Preventing Chronic Disease | Text Messaging to Motivate Exercise Among Latino Adults at Risk for Vascular Disease: A Pilot Study, 2013 - CDC
Text Messaging to Motivate Exercise Among Latino Adults at Risk for Vascular Disease: A Pilot Study, 2013
Tracie C. Collins, MD, MPH; Frank Dong, PhD; Elizabeth Ablah, PhD, MPH; Deborah Parra-Medina, MPH, PhD; Paula Cupertino, PhD; Nicole Rogers, PhD; Carolyn R. Ahlers-Schmidt, PhD
Suggested citation for this article: Collins TC, Dong F, Ablah E, Parra-Medina D, Cupertino P, Rogers N, et al. Text Messaging to Motivate Exercise Among Latino Adults at Risk for Vascular Disease: A Pilot Study, 2013. Prev Chronic Dis 2014;11:140219. DOI:http://dx.doi.org/10.5888/pcd11.140219.
In 2013, we administered a 15-item survey to determine the extent of text message usage among Latino adults in Kansas; for a subset of the survey participants, we also conducted a 6-week pilot trial to determine the effect of text messaging on exercise behaviors. Among the 82 survey participants, 78% had unlimited text messaging. At baseline, all trial participants were at the stage of contemplation; at 6 weeks, one (9%) trial participant remained at the contemplation stage and the other 10 (91%) participants progressed to the action/maintenance/termination stage. Use of text messaging to motivate exercise is feasible and potentially efficacious among Latinos.
Peripheral arterial disease (PAD) affects 13.7% of Latino adults (1). An estimated 52% of Latinos are at risk for PAD (2), increasing their risk for amputations (3). Interventions are needed to increase physical activity among Latino adults and reduce the risk for PAD. In the United States, 83% of Latino adults use text messaging compared with 68% of non-Hispanic whites (4). Text messaging has been used to motivate physical activity in other groups (5), but less is known about its impact on Latinos. We sought to determine text messaging’s capacity and its effect on increasing physical activity among Latino adults.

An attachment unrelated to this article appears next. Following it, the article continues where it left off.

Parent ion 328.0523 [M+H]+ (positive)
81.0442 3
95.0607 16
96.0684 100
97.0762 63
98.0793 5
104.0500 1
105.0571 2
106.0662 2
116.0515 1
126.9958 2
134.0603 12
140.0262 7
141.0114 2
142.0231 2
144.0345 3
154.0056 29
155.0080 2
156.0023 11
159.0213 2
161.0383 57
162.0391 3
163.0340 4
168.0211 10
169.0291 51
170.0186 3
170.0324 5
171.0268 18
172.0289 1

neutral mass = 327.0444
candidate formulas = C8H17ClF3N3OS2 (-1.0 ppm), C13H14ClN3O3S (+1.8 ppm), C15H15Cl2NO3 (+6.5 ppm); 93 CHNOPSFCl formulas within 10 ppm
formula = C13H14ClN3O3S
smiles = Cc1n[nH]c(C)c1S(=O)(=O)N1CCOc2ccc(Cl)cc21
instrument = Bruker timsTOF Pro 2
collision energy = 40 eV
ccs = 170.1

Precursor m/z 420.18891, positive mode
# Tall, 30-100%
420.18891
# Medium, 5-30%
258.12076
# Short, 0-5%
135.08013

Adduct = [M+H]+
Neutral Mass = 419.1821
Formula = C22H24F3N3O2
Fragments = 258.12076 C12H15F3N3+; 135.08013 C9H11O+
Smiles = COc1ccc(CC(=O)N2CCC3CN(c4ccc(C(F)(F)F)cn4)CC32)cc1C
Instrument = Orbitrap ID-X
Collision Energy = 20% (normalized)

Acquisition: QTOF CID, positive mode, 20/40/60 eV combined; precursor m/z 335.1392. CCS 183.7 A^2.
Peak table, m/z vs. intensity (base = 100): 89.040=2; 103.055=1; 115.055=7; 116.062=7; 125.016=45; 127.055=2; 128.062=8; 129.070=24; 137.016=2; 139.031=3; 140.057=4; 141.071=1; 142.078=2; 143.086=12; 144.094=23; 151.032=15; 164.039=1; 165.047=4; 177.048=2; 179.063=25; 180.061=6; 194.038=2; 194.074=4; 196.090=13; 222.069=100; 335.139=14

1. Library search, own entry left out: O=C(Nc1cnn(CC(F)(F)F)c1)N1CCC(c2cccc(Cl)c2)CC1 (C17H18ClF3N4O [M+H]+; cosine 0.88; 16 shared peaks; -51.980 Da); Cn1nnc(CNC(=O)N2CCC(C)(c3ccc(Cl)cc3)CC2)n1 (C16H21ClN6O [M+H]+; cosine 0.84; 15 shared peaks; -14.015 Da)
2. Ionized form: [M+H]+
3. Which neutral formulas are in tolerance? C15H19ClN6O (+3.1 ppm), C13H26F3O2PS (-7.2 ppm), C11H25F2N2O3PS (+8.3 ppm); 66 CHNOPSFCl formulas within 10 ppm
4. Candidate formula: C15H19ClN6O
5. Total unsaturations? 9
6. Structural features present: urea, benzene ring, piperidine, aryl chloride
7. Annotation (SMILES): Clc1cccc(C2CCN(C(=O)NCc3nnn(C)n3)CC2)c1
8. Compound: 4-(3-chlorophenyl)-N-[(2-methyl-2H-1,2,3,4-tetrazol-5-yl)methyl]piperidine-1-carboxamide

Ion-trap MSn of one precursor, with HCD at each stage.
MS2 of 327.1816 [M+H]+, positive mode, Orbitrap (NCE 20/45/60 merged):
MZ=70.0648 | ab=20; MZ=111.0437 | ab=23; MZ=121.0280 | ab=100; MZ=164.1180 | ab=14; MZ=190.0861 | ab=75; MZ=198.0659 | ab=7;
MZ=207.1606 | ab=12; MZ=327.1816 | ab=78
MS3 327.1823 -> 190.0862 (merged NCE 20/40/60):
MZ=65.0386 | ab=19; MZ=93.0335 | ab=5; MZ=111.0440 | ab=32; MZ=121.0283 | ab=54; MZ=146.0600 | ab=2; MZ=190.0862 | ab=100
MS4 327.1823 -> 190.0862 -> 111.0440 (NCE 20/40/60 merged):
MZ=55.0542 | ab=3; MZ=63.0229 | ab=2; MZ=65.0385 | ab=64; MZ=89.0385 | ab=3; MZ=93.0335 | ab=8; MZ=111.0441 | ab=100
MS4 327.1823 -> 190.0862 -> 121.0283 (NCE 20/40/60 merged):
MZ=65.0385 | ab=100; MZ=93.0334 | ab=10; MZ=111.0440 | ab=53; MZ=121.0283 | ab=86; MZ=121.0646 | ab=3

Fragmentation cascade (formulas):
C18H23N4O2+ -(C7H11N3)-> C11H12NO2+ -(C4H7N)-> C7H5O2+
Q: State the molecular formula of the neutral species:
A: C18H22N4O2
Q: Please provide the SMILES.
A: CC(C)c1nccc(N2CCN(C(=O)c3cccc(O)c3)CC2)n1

We conducted a 2-part study in 2013 that was approved by the Human Subjects Committee at the University of Kansas School of Medicine — Wichita. For recruitment, research assistants traveled to community centers, local businesses, and clinics in Kansas.
For part 1, research assistants administered a 15-item survey in-person or by telephone, in English or Spanish, to determine the rate of cellular telephone and text message usage among Latino adults. The survey was developed by the authors and translated into Spanish by a local consultant. Part 2 was a 6-week trial. Inclusion criterion was being aged 50 years or older with one or more atherosclerotic risk factors (eg, diabetes, smoking, and hypertension). Potential participants were excluded if they had contraindications or were highly motivated to exercise. For this pilot trial, half of survey participants were queried about their interest in physical activity. Reasons for a lack of interest were not obtained. Thirteen were interested and, because of a high motivation to exercise, 2 were ineligible. For the trial, participants completed the Exercise Behaviors Questionnaire (6), which measures minutes per week of exercise, and the Patient-centered Assessment and Counseling for Exercise (PACE) survey (7), which ascertains stage of readiness to engage in physical activity (ie, PACE score). Based on PACE scores, participants were categorized as follows: 1, precontemplation; 2–4, contemplation; 5–8, action/maintenance/termination (ie, highly motivated). The PACE protocol includes scripts designed to encourage exercise and tailored to a PACE score. On the basis of baseline scores, we sent participants English or Spanish text messages with statements pulled directly from the PACE script. Messages were delivered once per day, 5 days per week, for 6 weeks, using the software MessageSpace (8).
Differences between pre- and postexercise behavior scores were calculated for each participant. McNemar tests were used to assess the association between baseline and 6-week PACE scores.
We recruited 83 participants, and 82 were given the 15-item survey. Mean age of survey participants was 49.2 (standard deviation [SD], 12.0) years, and 70% reported Mexico as their country of origin (Table 1). Among the survey participants, 96% owned a cellular telephone, 89% had texting capacity on their cellphones, and 89% received or sent text messages daily. Furthermore, 81% received at least 1 text message daily, 48% received 5 or more text messages daily, and 78% had unlimited text messaging.